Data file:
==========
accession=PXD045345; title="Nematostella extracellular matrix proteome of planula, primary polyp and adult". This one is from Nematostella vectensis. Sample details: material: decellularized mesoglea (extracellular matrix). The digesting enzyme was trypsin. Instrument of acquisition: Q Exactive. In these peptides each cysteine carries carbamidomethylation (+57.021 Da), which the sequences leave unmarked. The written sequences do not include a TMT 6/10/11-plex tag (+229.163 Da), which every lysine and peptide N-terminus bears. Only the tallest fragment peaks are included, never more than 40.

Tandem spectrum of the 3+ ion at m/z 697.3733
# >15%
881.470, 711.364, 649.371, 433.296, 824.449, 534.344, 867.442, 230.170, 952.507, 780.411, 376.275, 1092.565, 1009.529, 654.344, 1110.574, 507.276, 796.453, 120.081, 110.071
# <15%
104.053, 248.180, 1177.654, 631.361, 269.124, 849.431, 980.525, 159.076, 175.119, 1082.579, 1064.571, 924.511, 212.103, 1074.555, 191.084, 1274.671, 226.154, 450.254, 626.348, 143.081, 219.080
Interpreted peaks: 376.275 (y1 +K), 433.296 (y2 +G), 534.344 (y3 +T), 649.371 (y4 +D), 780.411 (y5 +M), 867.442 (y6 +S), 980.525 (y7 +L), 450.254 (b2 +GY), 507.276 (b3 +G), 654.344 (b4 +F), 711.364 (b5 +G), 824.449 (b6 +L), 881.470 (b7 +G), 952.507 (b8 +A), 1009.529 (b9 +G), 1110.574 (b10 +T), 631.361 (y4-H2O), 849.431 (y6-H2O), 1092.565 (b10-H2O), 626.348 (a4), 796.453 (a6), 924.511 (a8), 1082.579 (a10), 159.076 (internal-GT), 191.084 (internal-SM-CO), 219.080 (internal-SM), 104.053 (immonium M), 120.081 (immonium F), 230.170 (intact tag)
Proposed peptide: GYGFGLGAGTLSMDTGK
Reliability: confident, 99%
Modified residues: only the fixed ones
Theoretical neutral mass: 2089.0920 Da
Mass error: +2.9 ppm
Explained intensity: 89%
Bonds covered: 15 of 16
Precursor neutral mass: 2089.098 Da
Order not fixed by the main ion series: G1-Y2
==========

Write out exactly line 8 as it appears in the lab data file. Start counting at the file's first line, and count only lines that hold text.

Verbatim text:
Proposed peptide: GYGFGLGAGTLSMDTGK